Husker Hort

A Nebraska View of Horticulture

A Tree-mendous Investment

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Trees grown in root producing containers

Spring is here which means that it’s a wonderful time to plant a tree.  There are lots of choices out there when it comes to selecting a tree.  Find out some tree selecting and planting tips to make sure your tree is a long-term investment.

There are many options when it comes to methods for growing trees.  Bare root, container, root producing containers, balled and burlap, tree spade, the possibilities are endless.  Each method has its pros and cons.  Bare root trees will need to be soaked for a few hours prior to planting.  Inspect container grown nursery stock by removing the pot.  Look to see if there are many circling roots.  If the tree is completely root bound, pass on that tree, it is a lost cause.  Root producing containers are ‘new’ in the industry. The difference between these containers and conventional nursery containers is when a root reaches the edge of the pot, instead of circling around, it stops and branches out.  These types of containers can produce more roots and really decrease the chances of circling roots.  Balled and burlap trees are trees that are cut out of the ground then have burlap and a wire basket placed over the root system.  When planting these types of trees, remember to remove both the wire basket and the burlap from the root ball. Trees moved with a tree spade are popped out of the ground in one location and popped into the ground in another.  Regardless of the method used, bigger is not always better.  A rule of thumb when it comes to trees, for every inch of trunk diameter is approximately the number of years the tree will sit re-growing its root system. So a 3” diameter tree will take about 3 years to reestablish its root system before it begins to actively grow, a 6” diameter will take about 6 years and so on.  Ideally 1” or up to 1.5” diameter tree gives you a big enough tree, yet small enough to begin actively growing quickly.

Having a properly placed tree in a properly dug hole will pay off in the long run.  The location for the tree planting is key.  Select a location where the tree can reach its mature size and not be obstructed by other objects like powerlines or buildings.  Be sure to call the city’s utility department and Diggers Hotline at least 3 days prior to planting to make sure when digging the hole, you won’t cut any underground lines.  If you have an underground sprinkler system, the lines and sprinkler heads are also handy to have marked.  Once you have selected a spot to place the tree. Stand in that spot and look for potential issues.  Look up and down.  Are there any power lines or obstructions up high?  Does the spot drain well or does it pool water?  If you look out the window of the house, will the mature tree block any sight lines that you want to maintain?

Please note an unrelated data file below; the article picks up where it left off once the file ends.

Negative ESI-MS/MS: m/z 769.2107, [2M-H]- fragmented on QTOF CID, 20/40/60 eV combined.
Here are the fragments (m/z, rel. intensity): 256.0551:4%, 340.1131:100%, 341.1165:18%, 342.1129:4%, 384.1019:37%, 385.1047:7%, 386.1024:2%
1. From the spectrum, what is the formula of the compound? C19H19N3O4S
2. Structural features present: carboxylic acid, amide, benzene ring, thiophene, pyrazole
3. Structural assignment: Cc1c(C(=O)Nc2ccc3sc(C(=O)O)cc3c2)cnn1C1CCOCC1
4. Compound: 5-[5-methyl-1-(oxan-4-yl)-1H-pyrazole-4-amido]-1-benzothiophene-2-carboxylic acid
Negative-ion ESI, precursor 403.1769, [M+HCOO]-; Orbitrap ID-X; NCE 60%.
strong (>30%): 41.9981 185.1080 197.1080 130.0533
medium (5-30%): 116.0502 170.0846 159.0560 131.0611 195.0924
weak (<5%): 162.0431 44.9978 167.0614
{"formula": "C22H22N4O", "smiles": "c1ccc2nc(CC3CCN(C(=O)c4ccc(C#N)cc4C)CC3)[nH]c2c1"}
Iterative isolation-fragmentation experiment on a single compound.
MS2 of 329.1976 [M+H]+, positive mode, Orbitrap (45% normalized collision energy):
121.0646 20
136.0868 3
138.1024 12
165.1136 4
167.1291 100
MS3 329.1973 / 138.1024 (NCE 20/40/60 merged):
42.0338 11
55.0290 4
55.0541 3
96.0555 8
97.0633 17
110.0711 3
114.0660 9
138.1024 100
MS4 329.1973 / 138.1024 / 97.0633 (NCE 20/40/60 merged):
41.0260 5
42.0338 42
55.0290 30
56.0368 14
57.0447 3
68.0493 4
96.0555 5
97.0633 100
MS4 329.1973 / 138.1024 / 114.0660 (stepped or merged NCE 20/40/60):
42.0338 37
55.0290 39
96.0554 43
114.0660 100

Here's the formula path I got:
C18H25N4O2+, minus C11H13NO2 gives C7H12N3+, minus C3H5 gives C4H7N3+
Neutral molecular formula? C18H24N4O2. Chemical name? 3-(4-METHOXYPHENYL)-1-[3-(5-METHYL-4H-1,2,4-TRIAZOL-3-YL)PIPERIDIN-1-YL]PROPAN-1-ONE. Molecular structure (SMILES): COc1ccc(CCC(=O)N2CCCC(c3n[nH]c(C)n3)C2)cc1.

The saying is, dig a million dollar hole for a $10 tree.  Not that you have to spend a whole lot on digging the hole, but you do need to take your time and do it right.  Once you have selected the site and done your homework to make sure it is the best location for the tree, the digging can begin.  You don’t have to dig a deep hole to plant a tree.  You want to make the hole as deep as the plant is potted or deep enough that the flare roots, the first set of roots, are near the soil surface.  Make the hole like a shallow dish rather than a deep hole.  Roots need oxygen in order for the tree to grow properly.  If the tree is planted too deep, it is not able to receive enough oxygen and the tree won’t be able to reach its full potential.

Water for newly planted trees is just as important as a properly placed plant.  Aim for the tree to get 1 gallon of water per 1” of diameter every day for two weeks, then every other day for 2 weeks.  A 2” diameter tree would get about 2 gallons of water per watering, a 3” about 3 gallons, and so on.  Throughout the rest of the growing season, try to get around 1” of water per week on the trees.  Some trees, like balled and burlap or those moved with a tree spade, may need more water if they are larger due to the decreased root zone.

The best time to plant a tree was yesterday. The second best time to plant a tree is today.

Elizabeth Killinger is the Horticulture Extension Educator with Nebraska Extension in Hall County. For more information contact Elizabeth at elizabeth.killinger@unl.edu, her blog at https://huskerhort.com/, or HuskerHort on Facebook and Twitter.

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Author: Elizabeth Killinger

A Nebraska Extension Educator out of Hall County with a focus in horticulture and sustainable landscapes.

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